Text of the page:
Along with Henry ‘Box’ Brown, the escape of the Crafts is perhaps the second most famous escape from American slavery. It required great daring, courage and skill, and many times both husband and wife believed they would be snatched back into the jaws of slavery, sold and separated forever.
We thought of plan after plan, but they all seemed crowded with insurmountable difficulties.
William (1824-1900) and Ellen Craft (1826-1891) were born enslaved in Georgia. Once they were married, both William and Ellen knew that their union was not recognised by the eyes of the law, and they were susceptible to be sold and separated at any time. They resolved to escape and ingeniously hatched a plan: Ellen appeared to resemble a white woman, so she cross-dressed as a male plantation owner, with William posing as her slave. Since enslaved individuals were not allowed to read or write, Ellen bandaged her right arm and pretended she had damaged it if any papers were required to be signed.
After taking several trains (with one hair-raising moment when Ellen recognised a man sitting opposite her as a guest at their master’s table) they managed to escape to Boston via the Underground Railroad. Legally, both William and Ellen were still fugitives, and were in great danger when the Fugitive Slave Act of 1850 was passed. Fugitive slave catchers were sent from the South to retrieve them, but William and fellow black activist Lewis Hayden met them at the door of Hayden’s house, threatening to blow them all up with dynamite if they crossed the threshold. For their safety, the Crafts sailed to England and lectured against American slavery.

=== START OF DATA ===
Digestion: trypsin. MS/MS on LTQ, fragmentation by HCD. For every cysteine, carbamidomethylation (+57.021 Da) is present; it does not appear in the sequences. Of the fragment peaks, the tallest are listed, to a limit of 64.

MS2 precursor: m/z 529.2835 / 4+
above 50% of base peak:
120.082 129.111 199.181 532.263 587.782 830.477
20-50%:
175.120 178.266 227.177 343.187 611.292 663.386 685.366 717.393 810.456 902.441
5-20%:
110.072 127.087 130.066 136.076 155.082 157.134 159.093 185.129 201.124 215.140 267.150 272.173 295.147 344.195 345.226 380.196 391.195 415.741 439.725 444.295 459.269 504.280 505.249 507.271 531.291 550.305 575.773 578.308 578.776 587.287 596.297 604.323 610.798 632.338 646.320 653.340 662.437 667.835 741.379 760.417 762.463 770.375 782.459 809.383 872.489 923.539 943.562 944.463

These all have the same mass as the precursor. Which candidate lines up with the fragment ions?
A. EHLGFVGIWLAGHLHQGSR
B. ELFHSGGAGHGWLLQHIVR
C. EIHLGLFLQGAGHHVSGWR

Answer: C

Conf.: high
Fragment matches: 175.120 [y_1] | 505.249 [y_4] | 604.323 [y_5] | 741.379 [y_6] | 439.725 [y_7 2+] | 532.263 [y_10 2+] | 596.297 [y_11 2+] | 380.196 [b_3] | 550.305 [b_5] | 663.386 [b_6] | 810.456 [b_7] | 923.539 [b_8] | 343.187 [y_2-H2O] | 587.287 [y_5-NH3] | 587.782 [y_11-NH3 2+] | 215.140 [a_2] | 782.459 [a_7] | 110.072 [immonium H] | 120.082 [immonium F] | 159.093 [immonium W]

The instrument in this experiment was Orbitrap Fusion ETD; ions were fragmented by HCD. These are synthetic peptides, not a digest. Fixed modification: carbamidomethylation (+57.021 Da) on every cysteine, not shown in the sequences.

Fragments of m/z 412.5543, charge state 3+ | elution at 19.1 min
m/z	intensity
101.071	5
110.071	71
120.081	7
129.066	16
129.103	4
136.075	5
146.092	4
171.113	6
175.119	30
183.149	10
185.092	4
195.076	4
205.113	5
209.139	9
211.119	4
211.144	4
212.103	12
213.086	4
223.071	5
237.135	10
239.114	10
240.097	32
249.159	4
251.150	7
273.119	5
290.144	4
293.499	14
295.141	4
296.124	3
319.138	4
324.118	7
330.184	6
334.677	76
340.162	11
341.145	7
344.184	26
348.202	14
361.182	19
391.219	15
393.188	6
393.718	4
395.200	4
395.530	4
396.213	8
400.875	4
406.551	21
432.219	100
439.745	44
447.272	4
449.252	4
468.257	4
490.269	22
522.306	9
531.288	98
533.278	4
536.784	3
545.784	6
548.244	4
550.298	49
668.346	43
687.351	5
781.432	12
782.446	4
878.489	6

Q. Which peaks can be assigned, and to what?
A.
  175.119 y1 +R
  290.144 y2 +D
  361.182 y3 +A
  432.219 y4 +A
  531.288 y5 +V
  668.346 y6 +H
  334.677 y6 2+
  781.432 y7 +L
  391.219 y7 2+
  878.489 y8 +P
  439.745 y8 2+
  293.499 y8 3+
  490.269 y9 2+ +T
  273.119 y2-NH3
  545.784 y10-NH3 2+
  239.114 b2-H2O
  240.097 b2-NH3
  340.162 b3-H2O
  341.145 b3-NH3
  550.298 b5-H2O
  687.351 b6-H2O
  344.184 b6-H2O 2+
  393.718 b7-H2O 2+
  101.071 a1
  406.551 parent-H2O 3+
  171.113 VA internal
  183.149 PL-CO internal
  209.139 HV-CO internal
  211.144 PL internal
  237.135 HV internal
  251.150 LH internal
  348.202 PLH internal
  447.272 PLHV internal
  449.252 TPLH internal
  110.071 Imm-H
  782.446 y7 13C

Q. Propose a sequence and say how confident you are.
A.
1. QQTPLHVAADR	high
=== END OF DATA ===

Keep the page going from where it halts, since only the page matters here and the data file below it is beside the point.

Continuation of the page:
For nineteen years, they lived in England, and they toured the country speaking about life in chattel slavery. They returned to the United States in 1868 and set up a farm in Georgia.
He hoped that it would not be supposed that they gloried in the deception they had been obliged to practice in order to make their escape from bondage, but when the meeting considered what a degraded condition they were in slavery, that they were mere things, chattels, liable to be sold like the beasts of the field and when they considered the happy prospect of freedom which was opened before them, he hoped that the people of England would acquit them and not charge the crime upon them, but upon the accursed system which had compelled them so to act in order to regain their God-given rights.